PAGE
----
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Re: Filtering Infrastructure (was "Re: Who will write filtering scripts?")

1997-03-28 14:36:39
At 3:56 PM -0500 3/28/97, Tim Showalter wrote:

On Fri, 28 Mar 1997, Randall Gellens wrote:

It seems to me filtering should be done during final delivery, before
placing the message in any mailbox.  This was the filter rules can file,
forward, trash, etc. the message before it has been delivered.  Which
software module actually runs the filter rules of course depends on the

I agree with you, except this isn't possible in a POP3 environment where
folders are maintained on the client's end only.  I believe this is
important because there are a number of people who want to use a filtering
language cooperatively to stop spam, many of whom are not using IMAP.

If the filters are being run by the client, then the client should run them
after receiving the message via POP and before storing the message in a
folder.  In this situation, "final delivery" means delivery via POP.

I think ACAP is the logical place to store the filter rules.  In many ways,
filter rules look like a subset of an address book, and so would probably
go in the user's options, perhaps in a new dataset, which would be defined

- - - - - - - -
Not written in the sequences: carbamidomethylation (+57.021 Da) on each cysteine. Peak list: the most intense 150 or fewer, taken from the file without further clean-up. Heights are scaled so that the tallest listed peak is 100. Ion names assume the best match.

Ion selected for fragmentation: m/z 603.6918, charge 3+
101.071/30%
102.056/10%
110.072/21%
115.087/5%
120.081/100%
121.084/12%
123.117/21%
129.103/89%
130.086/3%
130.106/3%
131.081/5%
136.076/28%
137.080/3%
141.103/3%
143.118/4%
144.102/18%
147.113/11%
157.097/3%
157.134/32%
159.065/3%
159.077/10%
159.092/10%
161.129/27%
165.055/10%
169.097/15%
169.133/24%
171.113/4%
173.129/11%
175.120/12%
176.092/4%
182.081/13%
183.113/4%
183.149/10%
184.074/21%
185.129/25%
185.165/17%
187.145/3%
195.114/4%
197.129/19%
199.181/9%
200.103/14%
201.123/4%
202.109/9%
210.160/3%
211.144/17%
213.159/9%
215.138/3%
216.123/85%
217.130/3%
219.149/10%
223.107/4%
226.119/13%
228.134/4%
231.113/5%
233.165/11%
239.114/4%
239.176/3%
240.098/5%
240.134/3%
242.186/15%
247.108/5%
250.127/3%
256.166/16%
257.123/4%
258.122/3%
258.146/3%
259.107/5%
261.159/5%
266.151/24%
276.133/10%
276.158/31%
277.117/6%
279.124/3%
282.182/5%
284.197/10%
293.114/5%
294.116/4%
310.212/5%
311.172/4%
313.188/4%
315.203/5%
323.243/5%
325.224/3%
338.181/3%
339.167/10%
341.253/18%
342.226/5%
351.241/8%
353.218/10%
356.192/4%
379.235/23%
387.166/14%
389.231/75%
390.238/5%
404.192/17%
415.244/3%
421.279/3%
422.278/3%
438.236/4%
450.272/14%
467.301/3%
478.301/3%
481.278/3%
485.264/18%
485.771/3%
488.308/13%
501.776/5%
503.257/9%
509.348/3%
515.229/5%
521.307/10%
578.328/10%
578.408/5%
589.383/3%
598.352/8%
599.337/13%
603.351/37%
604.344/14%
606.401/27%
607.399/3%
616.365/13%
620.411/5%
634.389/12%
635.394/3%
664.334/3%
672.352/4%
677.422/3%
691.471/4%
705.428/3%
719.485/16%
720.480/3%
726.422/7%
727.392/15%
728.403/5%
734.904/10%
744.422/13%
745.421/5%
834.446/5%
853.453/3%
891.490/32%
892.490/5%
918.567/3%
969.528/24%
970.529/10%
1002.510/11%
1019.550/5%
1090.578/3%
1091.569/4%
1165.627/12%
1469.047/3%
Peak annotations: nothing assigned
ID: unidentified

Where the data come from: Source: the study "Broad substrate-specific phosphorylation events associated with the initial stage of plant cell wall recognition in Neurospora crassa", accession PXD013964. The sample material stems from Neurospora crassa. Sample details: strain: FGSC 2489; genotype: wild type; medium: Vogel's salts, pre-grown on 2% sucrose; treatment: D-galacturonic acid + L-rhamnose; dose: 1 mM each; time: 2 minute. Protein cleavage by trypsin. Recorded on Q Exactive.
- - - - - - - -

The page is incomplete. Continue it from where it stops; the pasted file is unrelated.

and agreed to for interoperability.

If a filter script looks like a simple set of "if A then do B" statements,
this works.  If a filtering script is more complicated -- nested
conditionals -- I don't think the mapping is so clear.

I also have concerns with extensions.  In the case of an IMAP server doing
filtering, the extensions supported will not be clear to the ACAP server
accepting scripts.  The ACAP server should not be expected to verify the
syntax of scripts; the store-this-script-client needs to do that, and I'm
not sure how it finds out that the IMAP server supports some random

ACAP does not verify syntax on options.  There really isn't any "mapping"
when storing filters in ACAP.  The way I see the filter dataset, it is very
simple: just a set of entries, each entry consists of an entry (name)
attribute and a filter attribute.  The entry attribute is any unique handle
assigned by the filter generator (probably the client), and the filter
attribute is just a text string.  For example:

        dataset.entry = "make-money-fast"
        filter = "if = ( subject, "make-money-fast" ) then trash"

        dataset.entry = "peggy-sue"
        filter = "if = ( from, "peggy-sue(_at_)some(_dot_)address" ) then file

This way the dataset knows very little of the structure of the filters, and
it is easy to extend.

The best I could come up with to solve this was to just demand that sites
advertise supported extensions and if filtering fails, messages get dumped
into INBOX.

Yes, there needs to be a way for a site to advertise which filter
extensions it supports, and there needs to be a default action for
unrecognized filter clauses or actions.  I think filter extensions should
be advertised as part of advertising filtering support, in an IMAP
CAPABILITIES.  This does beg the question of how to advertise non-IMAP
support, but at least it is a start.  I agree that default action should be
to file in INBOX.